Is this because I have some bias against right wingers? Probably, or at least in part. I don’t particularly care about gun ownership, and let me remind any reader who is more enthusiastic about that subject that this is a paranormal website; I’m here to talk about “conspiracy theories” not second amendment rights.  It may be because Jones has no sense of humor; his distrust of government and societal institutions is nothing more than raging paranoia and a love affair with his own voice. You see, Hicks has a famous routine where he closed one of his sets talking about “the eyes of Love” and “the eyes of Fear.” The world is an ugly place at times, there’s no way around that. Yet we can look at it all through the eyes of Love and realize that we are all one and try to come closer together or we can look at it through the eyes of fear and drown ourselves in television and consumerism, buy more guns and put bigger locks on our doors.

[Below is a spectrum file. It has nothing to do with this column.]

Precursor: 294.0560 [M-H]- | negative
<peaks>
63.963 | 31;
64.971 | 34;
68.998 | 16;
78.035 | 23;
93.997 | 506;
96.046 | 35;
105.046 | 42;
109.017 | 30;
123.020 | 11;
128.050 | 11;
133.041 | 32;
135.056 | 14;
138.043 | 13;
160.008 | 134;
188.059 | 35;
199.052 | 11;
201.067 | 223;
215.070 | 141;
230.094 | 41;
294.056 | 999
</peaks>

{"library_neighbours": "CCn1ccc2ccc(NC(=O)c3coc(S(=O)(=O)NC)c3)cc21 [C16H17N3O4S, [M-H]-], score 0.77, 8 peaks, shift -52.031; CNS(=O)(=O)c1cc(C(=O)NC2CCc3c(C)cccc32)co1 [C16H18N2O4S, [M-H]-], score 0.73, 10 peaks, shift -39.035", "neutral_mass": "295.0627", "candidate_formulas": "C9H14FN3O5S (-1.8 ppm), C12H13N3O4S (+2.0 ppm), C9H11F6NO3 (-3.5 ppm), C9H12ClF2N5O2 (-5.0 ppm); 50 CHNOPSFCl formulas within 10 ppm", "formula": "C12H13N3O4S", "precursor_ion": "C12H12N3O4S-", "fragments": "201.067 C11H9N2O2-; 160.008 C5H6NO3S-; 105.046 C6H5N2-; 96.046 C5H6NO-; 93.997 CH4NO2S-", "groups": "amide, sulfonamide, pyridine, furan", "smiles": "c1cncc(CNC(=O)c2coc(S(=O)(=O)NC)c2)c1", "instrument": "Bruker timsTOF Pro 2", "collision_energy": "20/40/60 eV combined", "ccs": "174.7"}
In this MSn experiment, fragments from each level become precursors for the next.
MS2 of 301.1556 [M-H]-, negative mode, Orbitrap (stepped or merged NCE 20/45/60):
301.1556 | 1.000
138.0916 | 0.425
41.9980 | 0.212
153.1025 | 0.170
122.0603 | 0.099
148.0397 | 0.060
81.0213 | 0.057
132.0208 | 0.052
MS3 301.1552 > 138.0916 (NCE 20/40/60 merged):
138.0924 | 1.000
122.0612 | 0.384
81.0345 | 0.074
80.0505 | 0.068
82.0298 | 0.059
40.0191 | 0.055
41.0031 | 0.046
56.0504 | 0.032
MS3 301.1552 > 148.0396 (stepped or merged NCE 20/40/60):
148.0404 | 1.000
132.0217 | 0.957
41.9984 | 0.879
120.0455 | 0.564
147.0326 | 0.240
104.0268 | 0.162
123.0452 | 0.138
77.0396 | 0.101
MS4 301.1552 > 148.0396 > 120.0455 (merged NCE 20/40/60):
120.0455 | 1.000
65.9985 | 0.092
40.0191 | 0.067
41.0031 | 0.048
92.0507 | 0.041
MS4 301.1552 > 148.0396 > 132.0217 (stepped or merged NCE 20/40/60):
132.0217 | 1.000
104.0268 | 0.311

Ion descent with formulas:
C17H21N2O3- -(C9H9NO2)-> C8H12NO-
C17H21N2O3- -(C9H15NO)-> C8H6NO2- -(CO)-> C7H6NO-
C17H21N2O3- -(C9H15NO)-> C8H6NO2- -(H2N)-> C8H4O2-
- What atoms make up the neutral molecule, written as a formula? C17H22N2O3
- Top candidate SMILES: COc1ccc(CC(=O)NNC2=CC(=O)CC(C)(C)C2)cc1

Jones and his ilk are certainly looking through the eyes of fear. Sure I’ve heard him rage against “consumerism” but anyone with a lick of sense can see that the NRA, which is run by large gun companies, has a consumerist agenda as well. Unlike Hicks, Jones makes conspiracy theories seem like they are centered on a shadowy but coherent movement that runs everything. Usually these movements, whether they are the Elders of Zion, the Illuminati, the Freemasons, the Reptilians, or the NWO, want to subjugate us in a way eerily similar to Orwell’s 1984. How are we to give any credence to conspiracy theories if this is how they operate? I mean, for how long people have been predicting these endgames not one has come to fruition. If there is some shadow government in order or an eye at the top of the pyramid they are magnificently incompetent. Viewed this way the Reptoids are more like Peter Sellers in the Pink Panther than brilliant, fourth dimensional masterminds.